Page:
We lived on Harland Street in Grand Rapids when I was in kindergarten. We rented a simple white house. It’s the one on the east side of the block with a diamond-shaped widow on the side by the driveway. The house was divided into two apartments. The landlord lived upstairs, we lived downstairs.
A couple times a year I drive by the house and remember things. It was there that I first went to school. My dad and I walked from there to the barber shop for my first real haircut one Saturday morning. When I received my first poor report card my mom took we for a walk to the top of the hill on Harland Street. We stood by the fence and looked down on the construction that would later become I-96. Most of my memories there are good ones.
When I slow the car and look at the house I realize the picture window like so many things from childhood was a lot smaller than I remembered. One of my earliest, sweetest Christmas memories is associated with that window.
I was walking home from school on a beautiful winter day in December. Christmas decorations were going up throughout the neighborhood. I walked past Ted’s Market and passed the neighbor’s house. When our house came into view I could see my mom in the window decorating for Christmas. We had no money for lights or store-bought decorations. My dad was a student at the time.
Mom had taken a bar of soap and covered the inside of the window like a snowstorm. She then took a razor blade and scraped a manger scene complete with cr?che, angels, shepherds, a star. When I asked about the wise men she informed me that according to the Gospel of Matthew they came later.
I never see that window without thinking about that winter afternoon, the Christmas music of Helen Barth, Gloria Roe and Larry Whiteford, and my mother’s joy in celebrating the birth of Jesus. All that for a few pennies worth of soap.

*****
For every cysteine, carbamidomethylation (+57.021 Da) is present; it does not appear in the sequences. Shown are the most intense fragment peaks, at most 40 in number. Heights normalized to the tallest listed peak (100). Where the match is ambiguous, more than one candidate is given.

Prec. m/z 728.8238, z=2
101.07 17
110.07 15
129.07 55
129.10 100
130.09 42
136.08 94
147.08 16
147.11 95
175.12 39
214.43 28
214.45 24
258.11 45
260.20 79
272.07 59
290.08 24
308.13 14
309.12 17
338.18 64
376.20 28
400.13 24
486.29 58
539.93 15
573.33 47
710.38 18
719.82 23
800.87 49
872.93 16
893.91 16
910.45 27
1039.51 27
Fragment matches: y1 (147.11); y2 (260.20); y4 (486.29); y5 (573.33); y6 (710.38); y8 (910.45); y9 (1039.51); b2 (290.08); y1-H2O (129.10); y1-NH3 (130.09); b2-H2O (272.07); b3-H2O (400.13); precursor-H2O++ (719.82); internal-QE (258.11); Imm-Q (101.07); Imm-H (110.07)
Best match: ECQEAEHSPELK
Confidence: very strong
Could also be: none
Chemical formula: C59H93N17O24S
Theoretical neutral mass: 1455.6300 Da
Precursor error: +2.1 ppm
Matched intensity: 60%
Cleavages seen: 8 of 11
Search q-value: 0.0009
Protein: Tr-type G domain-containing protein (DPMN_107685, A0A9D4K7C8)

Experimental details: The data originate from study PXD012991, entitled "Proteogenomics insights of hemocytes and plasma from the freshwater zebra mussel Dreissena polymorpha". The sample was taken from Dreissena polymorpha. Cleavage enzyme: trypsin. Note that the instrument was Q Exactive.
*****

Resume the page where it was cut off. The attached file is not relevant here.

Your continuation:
A couple years ago I was having my annual titanic struggle against the spirit that tries to destroy the joy of Christmas. It was the lights again. Always a missing light or blown fuse or a tangle that would frustrate Houdini. Out of five strings of lights I could only coax two of them to work. I called my Dad for technical support. He laughed and must have sensed my frustration. He reminded me of a year when he was a young father trying to make Christmas happen for his children. He was out of money and out of lights and out of patience. Eventually he just strung the lights he had on the tree. He counted them and years later he remembered the number. There were only seventeen lights. They were the big old-fashioned ones, but there were only seventeen of them.
I hung up the phone and smiled. I have the sweetest memory of that wonderful tree and I was thirty-five years old before I realized it only had seventeen lights on it.
It’s easy to buy into the hype about the kind of high-tech toys you have to have in order for Junior grow up to be a well-rounded child. I say, it’s about Jesus and he came to earth to save sinners. He was born into a poor family and lived a very simple life.
My advice: make some memories, love the people in your life. Celebrate Christmas. Don’t spend all your time counting the lights.